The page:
- The letter, sent through a California-based litigation firm, “demands for retraction, public apology, and refraining from publishing further false and defamatory statements.”
The Hindu American Foundation (HAF) has sent five cease and desist notices to organizations and individuals who have allegedly made libelous statements published in two articles by Al Jazeera in the first week of April. As per a statement issued on April 19, those receiving the legal notices are Hindus for Human Rights co-founders Sunita Vishwanath and Raju Rajgopal, Rasheed Ahmed of the Indian American Muslim Council, and Federation of Indian American Christian Organizations’ John Prabhudoss, as well as both the author of one of the articles, Raqib Hameed Naik, and Al Jazeera as an organization.
The letter, sent through a California-based litigation firm retained for this action, “demands for retraction, public apology, and refraining from publishing further false and defamatory statements,” read the HAF statement. “In addition, Rutgers-Newark Associate Professor Audrey Truschke was served with a cease and desist notice due to her amplification of these libelous articles on social media, along with a pattern of her own defamatory statements about HAF,” the statement added.
“As the largest professionally-staffed Hindu advocacy organization in the United States, serving the three million strong Hindu American community, HAF is highly visible and often subject to harassment and abuse,” said Suhag Shukla, HAF’s executive director. “The Al Jazeera articles and those quoted in them went beyond legitimate differences of opinion or perspective and crossed the line into libel and defamation. This we will never let stand.”
The article by Naik, written for the Qatar-based new network, named five Hindu American organizations including the HAF, that received COVID-19 relief funding through loans and grants. Citing data from the Small Business Administration (SBA), Naik wrote that these outfits, which allegedly have “ties to Hindu supremacist and religious groups” have together received $833,000 in federal funding. Also named were Vishwa Hindu Parishad of America (VHPA), Ekal Vidyalaya Foundation of USA, Infinity Foundation and Sewa International.
HAF says the reports “presented utterly false claims that HAF has improperly used COVID-19 related Paycheck Protection Program Small Business Administration relief funds to support hatred, Islamophobia, violence and ‘slow genocide’ against Christians and Muslims in India, and is linked to allegedly Hindu nationalist and Hindu supremacist organizations in India.” HAF adds that the reports “went on to falsely claim that HAF serves as a U.S. ‘front’ for several India-based organizations. Furthermore, it accused HAF of lobbying on the behalf of the Government of India.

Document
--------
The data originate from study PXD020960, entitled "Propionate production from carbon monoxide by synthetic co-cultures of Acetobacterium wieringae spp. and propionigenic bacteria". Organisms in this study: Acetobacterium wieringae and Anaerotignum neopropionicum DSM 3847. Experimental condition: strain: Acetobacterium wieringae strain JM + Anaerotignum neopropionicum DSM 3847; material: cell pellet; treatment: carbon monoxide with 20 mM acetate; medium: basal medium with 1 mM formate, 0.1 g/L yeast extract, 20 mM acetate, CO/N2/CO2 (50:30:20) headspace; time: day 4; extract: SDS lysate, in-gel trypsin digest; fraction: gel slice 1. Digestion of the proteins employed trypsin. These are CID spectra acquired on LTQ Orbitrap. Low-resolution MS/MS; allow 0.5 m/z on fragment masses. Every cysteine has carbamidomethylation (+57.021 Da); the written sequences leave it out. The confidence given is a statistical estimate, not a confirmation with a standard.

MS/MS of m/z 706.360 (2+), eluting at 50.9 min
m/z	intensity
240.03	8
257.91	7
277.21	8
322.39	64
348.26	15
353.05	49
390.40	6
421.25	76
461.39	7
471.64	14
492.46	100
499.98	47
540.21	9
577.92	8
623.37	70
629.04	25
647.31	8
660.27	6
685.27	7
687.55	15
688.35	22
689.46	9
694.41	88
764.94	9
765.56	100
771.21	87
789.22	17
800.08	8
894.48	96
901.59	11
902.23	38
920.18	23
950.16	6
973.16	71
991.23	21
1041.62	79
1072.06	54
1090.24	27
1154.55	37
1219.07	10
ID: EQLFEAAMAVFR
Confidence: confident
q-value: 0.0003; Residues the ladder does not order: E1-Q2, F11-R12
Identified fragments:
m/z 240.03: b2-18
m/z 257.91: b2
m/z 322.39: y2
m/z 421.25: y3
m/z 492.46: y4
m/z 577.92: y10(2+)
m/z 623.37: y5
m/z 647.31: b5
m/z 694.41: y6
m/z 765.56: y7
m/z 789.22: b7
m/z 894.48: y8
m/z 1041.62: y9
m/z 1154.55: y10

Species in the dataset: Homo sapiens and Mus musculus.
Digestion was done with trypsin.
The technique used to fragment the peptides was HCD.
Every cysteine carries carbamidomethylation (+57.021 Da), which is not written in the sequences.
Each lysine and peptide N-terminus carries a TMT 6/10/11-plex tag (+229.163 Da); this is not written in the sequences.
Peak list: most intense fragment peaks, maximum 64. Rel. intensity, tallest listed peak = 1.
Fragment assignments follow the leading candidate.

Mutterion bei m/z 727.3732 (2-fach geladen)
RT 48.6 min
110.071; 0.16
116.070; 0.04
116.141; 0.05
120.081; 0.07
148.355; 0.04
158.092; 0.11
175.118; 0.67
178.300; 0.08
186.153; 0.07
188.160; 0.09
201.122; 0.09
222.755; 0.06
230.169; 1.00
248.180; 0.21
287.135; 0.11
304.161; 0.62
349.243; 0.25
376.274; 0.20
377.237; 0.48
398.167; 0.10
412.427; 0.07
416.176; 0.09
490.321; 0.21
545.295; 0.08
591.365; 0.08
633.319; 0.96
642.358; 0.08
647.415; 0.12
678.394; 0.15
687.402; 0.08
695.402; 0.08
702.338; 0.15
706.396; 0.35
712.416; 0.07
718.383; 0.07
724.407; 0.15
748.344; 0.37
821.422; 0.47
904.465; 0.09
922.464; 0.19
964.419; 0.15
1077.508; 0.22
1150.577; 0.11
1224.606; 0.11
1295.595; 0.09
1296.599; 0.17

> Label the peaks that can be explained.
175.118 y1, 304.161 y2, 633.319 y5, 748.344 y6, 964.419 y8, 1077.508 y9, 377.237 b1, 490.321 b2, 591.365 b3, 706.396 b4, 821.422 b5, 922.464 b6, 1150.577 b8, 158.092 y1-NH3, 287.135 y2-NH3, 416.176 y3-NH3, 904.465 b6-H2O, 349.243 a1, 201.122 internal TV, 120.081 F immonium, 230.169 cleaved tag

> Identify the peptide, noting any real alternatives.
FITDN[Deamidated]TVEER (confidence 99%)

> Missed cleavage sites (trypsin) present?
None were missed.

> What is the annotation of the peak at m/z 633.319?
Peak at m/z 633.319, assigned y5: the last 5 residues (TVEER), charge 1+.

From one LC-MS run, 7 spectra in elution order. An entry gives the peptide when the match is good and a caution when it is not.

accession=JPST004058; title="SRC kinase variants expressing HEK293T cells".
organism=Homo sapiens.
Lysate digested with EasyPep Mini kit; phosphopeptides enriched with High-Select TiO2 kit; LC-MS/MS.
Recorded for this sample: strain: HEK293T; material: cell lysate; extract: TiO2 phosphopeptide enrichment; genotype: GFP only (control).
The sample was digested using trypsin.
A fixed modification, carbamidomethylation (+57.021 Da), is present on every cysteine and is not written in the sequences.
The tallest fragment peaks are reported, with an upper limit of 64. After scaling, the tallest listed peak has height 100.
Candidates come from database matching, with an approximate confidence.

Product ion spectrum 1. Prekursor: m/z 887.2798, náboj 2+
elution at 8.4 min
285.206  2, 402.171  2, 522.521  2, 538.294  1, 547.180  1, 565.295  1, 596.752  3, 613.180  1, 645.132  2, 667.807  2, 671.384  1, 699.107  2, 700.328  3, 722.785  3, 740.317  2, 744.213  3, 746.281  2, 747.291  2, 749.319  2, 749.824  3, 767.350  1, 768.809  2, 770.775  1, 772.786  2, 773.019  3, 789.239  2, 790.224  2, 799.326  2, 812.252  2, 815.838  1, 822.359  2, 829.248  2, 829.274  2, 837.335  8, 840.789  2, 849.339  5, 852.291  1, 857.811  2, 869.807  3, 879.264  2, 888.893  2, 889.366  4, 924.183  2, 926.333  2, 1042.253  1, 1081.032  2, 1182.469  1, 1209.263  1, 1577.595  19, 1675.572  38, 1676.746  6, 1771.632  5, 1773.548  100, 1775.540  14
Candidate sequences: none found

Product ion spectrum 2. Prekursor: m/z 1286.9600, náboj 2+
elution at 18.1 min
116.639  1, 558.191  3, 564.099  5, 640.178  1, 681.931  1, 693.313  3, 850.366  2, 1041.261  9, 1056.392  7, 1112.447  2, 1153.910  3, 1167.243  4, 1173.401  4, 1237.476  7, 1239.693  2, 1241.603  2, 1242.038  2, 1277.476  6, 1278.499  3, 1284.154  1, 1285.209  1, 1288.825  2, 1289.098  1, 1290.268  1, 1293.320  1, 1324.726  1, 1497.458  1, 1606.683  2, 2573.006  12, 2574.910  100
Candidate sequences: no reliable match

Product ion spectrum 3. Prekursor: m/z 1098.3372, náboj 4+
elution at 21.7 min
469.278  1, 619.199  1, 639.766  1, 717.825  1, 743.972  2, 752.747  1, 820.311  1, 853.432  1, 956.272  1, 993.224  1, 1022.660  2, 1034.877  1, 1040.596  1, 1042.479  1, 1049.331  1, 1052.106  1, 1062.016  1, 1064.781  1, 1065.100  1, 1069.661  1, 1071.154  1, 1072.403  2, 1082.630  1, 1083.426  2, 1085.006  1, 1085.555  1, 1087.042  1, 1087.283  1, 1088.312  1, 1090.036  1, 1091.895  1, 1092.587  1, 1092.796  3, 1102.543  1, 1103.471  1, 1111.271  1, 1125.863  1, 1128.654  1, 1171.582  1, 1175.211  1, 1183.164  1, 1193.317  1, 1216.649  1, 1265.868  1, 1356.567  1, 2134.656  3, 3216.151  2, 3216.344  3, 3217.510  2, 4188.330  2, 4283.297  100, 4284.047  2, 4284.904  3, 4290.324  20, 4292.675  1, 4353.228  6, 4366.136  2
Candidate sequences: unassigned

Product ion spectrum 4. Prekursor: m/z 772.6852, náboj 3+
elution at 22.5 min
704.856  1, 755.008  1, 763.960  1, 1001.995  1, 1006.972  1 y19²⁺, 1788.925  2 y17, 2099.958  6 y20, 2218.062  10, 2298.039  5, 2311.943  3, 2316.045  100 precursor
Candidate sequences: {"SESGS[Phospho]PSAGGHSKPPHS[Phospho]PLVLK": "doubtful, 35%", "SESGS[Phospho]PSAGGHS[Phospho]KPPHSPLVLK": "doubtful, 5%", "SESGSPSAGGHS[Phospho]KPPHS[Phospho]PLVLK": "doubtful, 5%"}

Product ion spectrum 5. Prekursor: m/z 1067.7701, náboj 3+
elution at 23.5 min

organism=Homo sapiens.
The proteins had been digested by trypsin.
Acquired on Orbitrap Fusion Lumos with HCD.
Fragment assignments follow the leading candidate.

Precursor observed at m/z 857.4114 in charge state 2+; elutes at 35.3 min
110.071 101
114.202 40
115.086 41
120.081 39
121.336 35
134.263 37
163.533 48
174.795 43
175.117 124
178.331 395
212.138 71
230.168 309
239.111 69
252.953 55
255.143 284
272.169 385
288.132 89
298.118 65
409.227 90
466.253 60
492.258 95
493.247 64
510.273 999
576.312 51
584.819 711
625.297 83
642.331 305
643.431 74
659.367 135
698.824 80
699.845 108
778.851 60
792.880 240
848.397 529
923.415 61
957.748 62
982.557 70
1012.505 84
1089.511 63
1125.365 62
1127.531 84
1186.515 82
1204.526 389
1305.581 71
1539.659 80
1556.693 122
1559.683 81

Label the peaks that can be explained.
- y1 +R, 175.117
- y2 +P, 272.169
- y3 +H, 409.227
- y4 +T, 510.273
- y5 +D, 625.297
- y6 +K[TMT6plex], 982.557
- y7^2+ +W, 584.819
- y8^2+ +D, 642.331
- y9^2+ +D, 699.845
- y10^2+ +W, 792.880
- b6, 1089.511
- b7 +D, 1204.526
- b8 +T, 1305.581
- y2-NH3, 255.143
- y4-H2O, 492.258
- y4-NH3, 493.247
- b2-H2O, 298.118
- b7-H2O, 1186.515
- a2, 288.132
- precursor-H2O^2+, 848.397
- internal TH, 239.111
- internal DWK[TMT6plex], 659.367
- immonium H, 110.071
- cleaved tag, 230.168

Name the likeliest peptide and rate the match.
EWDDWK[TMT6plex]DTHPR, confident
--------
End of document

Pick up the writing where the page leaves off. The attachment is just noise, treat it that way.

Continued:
Refuting these claims, HAF’s leadership has strongly rejected insinuations of dual loyalty to India, associations with foreign organizations or Islamophobia, and expressed a determination to fight these accusations in U.S courts. As per tax filings, HAF has only sent funds overseas to independent organizations supporting Hindus fleeing persecution in Pakistan, now living as refugees in India, and those helping persecuted Hindus in Pakistan itself. None of these organizations received any funding from money HAF received under U.S. covid relief programs. HAF asserts that statements made about it by named organizations in the United States, as well as Al Jazeera’s publication of these statements in its articles, “is in reckless disregard of the truth and with clear malice, fully meeting the definition of libel under U.S. law.”
The reporting faced severe backlash from Hindu groups. Ajay Shah, President World Hindu Council of America (VHPA) said the report is an attempt from the media outlet “to malign legitimate American Hindu seva oriented organizations.” On April 4, Shah and Utsav Chakrabarti, secretary of the World Hindu Council, discussed the Al Jazeera report on their weekly webcast — Hindulounge. Shah broke down the COVID-19 relief fund and Chakravarti highlighted the bias in the reporting.
HAF’s Suhag Shukla took to Twitter to express outrage over the article. “Hindus are the smallest recipient by far, yet we’re targeted,” she wrote in a tweet. “This is religious bigotry.”In another tweet, she questioned why Al Jazeera ran a piece attacking only Hindu organizations even though thousand’s of religious organizations received federal loans.
Meanwhile, Rajiv Pandit, a Dallas-based surgeon and a member of the Board of Directors of HAF, had a heated exchange with historian and Rutgers professor, Audrey Truschke. Citing the Al Jazeera article, Truschke tweeted that the groups posted in the article are allegedly known for engaging in violence, stifling academic inquiry and promoting religious bigotry. Replying to Truschke’s tweet, Pandit wrote: “No, Audrey Truschke, as a board member of HAF, I can confirm that your name was never discussed as part of a coordinated attack, nor ever been brought up at the board level. Any such accusations are defamatory.”
On the other hand, Aadvocacy and religious groups like Hindus for Human Rights, Coalition to Stop Genocide in India, Federation of Indian American Christian Organizations (FIACONA) and IAMC expressed concern that the pandemic relief funds might end up furthering hate campaign against Muslims and other minorities in India.